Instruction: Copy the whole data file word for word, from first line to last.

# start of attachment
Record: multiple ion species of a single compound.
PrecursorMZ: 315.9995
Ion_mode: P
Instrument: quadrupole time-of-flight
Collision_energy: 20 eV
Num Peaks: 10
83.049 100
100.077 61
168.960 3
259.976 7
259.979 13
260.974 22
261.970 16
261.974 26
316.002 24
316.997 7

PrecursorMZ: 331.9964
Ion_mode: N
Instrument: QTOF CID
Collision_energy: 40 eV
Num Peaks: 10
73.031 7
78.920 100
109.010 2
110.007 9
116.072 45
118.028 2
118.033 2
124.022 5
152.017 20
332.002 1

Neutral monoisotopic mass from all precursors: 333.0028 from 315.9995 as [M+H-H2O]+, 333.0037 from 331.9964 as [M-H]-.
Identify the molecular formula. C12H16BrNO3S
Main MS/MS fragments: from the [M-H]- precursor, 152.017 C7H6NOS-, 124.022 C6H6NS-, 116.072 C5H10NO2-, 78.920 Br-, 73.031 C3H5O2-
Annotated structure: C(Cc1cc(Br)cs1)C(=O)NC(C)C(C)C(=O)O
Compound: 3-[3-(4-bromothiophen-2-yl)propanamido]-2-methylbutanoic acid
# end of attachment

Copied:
Record: multiple ion species of a single compound.
PrecursorMZ: 315.9995
Ion_mode: P
Instrument: quadrupole time-of-flight
Collision_energy: 20 eV
Num Peaks: 10
83.049 100
100.077 61
168.960 3
259.976 7
259.979 13
260.974 22
261.970 16
261.974 26
316.002 24
316.997 7

PrecursorMZ: 331.9964
Ion_mode: N
Instrument: QTOF CID
Collision_energy: 40 eV
Num Peaks: 10
73.031 7
78.920 100
109.010 2
110.007 9
116.072 45
118.028 2
118.033 2
124.022 5
152.017 20
332.002 1

Neutral monoisotopic mass from all precursors: 333.0028 from 315.9995 as [M+H-H2O]+, 333.0037 from 331.9964 as [M-H]-.
Identify the molecular formula. C12H16BrNO3S
Main MS/MS fragments: from the [M-H]- precursor, 152.017 C7H6NOS-, 124.022 C6H6NS-, 116.072 C5H10NO2-, 78.920 Br-, 73.031 C3H5O2-
Annotated structure: C(Cc1cc(Br)cs1)C(=O)NC(C)C(C)C(=O)O
Compound: 3-[3-(4-bromothiophen-2-yl)propanamido]-2-methylbutanoic acid